5 things to know: 26 June 2017
 
5 things to know: 26 June 2017
26 JUNE 2017 8:46 AM

From the desks of the Hotel News Now editorial staff:

  • Wanda to buy £470m London site adjacent to previous buy
  • Dubai court bans hotel owner from barring operator
  • US extended-stay segment remains in good health
  • US Supreme Court’s final day to decide on travel ban
  • Mediterranean hotels threaten to ban ‘sick-tummy’ Brits

Wanda to buy £470m London site adjacent to previous buy: Despite a Chinese government crackdown on credit outflows, Chinese company Dalian Wanda has agreed to splash out £470 million ($598.3 million) for London’s Nine Elms Square site, according to Mingtiandi, a Chinese news source specializing in real estate. The site, which is in development and will include a Wanda Vista hotel, is located in the district of Vauxhall on the River Thames and adjacent to its One Nine Elms, bought in 2013 for £88.8 million ($113 million).

Wanda is one of four “prolific cross-border investors” singled out by the China Banking Regulatory Commission for scrutiny “due to the potential for systemic risk from their borrowings,” according to Mingtiandi.


Dubai court bans hotel owner from barring operator: The Dubai International Financial Centre Courts has ruled that the owner of the Viceroy Palm Jumeirah Dubai does not have the right to replace current operator Viceroy Hotels & Resorts, according to Arabian Business.

Owner Kabir Mulchandani announced on 19 June that Five Hotels & Resorts would take over management of the 468-room property, which opened in March, reported United Arab Emirates news site The National. The hotel was built by Skai Holdings, a Dubai-based real estate investment trust firm headed by Mulchandani that this month was renamed Five Holdings.


U.S. extended-stay segment remains in good health: Broader guest appeal and demand that continues to slightly outpace supply continue to make the extended-stay segment attractive to U.S. hotel developers, reports Hotel News Now contributor Brendan Manley.

“(Extended-stay) demand has been growing (in the U.S.) between 5% and 7% a quarter for basically two years,” said Mark Skinner, partner with The Highland Group, a hotel investment advisory firm. “Although we’re having strong increases in supply, demand is close to catching up. Occupancies this year were projected to show a slight decline, but based on the first quarter, they’re not—although there is a record number of rooms under construction: more than 40,000.”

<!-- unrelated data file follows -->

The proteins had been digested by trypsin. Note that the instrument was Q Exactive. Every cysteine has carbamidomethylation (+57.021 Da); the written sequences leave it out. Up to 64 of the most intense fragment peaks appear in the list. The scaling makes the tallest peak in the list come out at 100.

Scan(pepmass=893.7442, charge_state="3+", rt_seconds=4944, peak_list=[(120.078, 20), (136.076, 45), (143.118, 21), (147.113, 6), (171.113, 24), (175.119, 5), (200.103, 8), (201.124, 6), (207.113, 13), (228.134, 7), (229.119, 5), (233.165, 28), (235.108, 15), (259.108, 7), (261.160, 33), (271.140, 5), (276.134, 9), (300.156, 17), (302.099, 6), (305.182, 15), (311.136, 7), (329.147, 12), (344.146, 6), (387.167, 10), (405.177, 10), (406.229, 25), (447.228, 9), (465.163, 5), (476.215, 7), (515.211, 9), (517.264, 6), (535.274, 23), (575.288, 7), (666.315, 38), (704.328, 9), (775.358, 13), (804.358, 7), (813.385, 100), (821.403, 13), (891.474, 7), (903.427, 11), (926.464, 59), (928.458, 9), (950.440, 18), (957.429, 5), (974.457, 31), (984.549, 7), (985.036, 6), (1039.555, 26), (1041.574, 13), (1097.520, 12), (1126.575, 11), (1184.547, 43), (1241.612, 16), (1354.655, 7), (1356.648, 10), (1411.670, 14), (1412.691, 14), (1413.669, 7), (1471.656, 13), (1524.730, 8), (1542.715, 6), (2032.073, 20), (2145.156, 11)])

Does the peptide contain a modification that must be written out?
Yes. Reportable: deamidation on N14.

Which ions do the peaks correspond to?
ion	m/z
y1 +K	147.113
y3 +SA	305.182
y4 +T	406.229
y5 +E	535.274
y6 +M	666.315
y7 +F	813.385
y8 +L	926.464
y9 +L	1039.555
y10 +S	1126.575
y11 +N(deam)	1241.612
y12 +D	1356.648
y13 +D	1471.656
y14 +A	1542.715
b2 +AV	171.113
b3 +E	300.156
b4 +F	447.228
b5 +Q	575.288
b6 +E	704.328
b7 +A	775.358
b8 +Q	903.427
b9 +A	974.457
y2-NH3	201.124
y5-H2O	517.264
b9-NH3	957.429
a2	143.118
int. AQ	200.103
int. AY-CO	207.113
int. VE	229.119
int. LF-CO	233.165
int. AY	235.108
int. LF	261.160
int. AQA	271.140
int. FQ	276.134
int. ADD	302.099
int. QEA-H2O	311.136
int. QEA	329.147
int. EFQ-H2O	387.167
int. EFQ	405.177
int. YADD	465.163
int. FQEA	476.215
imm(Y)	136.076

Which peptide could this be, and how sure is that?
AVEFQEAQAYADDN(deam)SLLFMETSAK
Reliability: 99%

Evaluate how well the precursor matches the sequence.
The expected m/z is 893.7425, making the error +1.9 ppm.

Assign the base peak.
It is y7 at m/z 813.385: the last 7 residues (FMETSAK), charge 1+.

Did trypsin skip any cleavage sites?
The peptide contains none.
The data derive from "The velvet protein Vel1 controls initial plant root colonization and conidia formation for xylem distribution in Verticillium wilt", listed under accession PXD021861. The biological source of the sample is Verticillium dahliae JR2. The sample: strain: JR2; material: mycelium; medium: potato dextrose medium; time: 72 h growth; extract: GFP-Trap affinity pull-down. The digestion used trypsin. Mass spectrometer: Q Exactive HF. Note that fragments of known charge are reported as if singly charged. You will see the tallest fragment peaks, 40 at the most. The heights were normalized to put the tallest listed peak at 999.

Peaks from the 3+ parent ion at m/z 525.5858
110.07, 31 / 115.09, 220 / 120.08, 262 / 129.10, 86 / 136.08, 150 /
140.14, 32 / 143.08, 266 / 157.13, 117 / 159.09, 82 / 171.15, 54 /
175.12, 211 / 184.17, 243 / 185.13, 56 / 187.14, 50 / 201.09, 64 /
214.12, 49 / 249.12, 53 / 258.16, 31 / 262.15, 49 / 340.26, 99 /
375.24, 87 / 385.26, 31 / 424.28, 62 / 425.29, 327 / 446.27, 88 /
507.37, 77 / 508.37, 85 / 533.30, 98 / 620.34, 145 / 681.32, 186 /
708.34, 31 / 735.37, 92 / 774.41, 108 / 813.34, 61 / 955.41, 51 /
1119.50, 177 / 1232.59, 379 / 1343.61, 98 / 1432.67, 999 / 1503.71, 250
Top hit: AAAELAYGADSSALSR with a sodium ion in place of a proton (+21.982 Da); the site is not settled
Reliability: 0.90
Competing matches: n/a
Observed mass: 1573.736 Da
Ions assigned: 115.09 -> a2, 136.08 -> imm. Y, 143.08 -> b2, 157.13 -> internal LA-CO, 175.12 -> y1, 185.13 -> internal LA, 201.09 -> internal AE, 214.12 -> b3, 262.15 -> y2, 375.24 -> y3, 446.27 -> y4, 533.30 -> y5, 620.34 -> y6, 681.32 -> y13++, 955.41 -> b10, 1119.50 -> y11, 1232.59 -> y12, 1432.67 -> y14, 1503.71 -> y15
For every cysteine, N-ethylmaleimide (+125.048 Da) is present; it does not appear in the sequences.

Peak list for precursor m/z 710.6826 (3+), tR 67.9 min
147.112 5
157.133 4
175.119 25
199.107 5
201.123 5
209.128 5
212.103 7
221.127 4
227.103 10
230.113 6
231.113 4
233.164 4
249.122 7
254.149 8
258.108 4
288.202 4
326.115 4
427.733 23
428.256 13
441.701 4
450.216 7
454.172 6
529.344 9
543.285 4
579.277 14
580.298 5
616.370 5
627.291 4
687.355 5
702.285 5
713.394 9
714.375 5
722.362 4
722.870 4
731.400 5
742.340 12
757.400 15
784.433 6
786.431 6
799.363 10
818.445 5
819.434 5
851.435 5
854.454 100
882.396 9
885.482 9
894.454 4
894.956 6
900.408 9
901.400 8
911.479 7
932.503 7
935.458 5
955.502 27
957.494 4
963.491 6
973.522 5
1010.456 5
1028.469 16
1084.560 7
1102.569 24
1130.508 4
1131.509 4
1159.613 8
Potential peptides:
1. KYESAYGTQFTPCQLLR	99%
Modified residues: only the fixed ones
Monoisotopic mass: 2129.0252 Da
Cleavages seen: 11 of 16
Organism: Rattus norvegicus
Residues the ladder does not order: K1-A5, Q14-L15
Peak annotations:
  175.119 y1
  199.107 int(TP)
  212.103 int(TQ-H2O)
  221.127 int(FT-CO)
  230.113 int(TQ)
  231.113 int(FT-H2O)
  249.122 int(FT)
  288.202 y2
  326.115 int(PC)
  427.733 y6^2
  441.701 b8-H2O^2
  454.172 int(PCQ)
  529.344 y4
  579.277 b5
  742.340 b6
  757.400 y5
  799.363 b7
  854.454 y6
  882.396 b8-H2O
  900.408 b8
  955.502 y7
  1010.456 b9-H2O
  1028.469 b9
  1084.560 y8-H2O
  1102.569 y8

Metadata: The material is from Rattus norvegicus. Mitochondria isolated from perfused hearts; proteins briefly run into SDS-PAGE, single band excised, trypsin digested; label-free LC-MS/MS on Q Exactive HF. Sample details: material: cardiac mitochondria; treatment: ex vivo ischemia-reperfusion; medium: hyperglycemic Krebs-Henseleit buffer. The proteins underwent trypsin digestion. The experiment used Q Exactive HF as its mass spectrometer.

In another story later this week, HNN will take a look at the extended-stay segment in Europe.


U.S. Supreme Court’s final day to decide on travel ban: Heading into the last day of its current term, the U.S. Supreme Court is expected to decide whether to lift bans imposed by lower courts concerning President Donald Trump’s executive order for a 90-day ban on issuing U.S. visas to citizens of Iran, Libya, Somalia, Sudan, Syria and Yemen, according to The Wall Street Journal.

The Trump administration claims the ban is necessary for national security, while one court, the Fourth Circuit Court of Appeals, claims the order is unconstitutional.

Hoteliers, most recently during the NYU International Hospitality Industry Investment Conference, have lobbied the administration to consider the benefits of an open policy for travel to the U.S.


Mediterranean hotels threaten to ban “sick-tummy” Brits: U.K. government officials have met with Spanish counterparts to discuss concerns over potential fraudulent activities resulting from claims over stomach viruses and other food poisoning incidents, The Guardian reports. Hotels in several Mediterranean countries are threatening to ban guests, specifically British ones, from their hotels due to a spike in what they regard as “bogus” insurance demands.

Inmaculada Benito, president of the Federation of Mallorca (Spain) Hotel Businesses, told the newspaper that false claims cost hotels on the Balearic island €50 million ($56 million) last year and that cases had soared by 700% since 2015. One hotelier claimed all cases against his hotel derived from British guests. Others interviewed by the newspaper suggested that vacationers are urged to make claims.


Compiled by Terence Baker.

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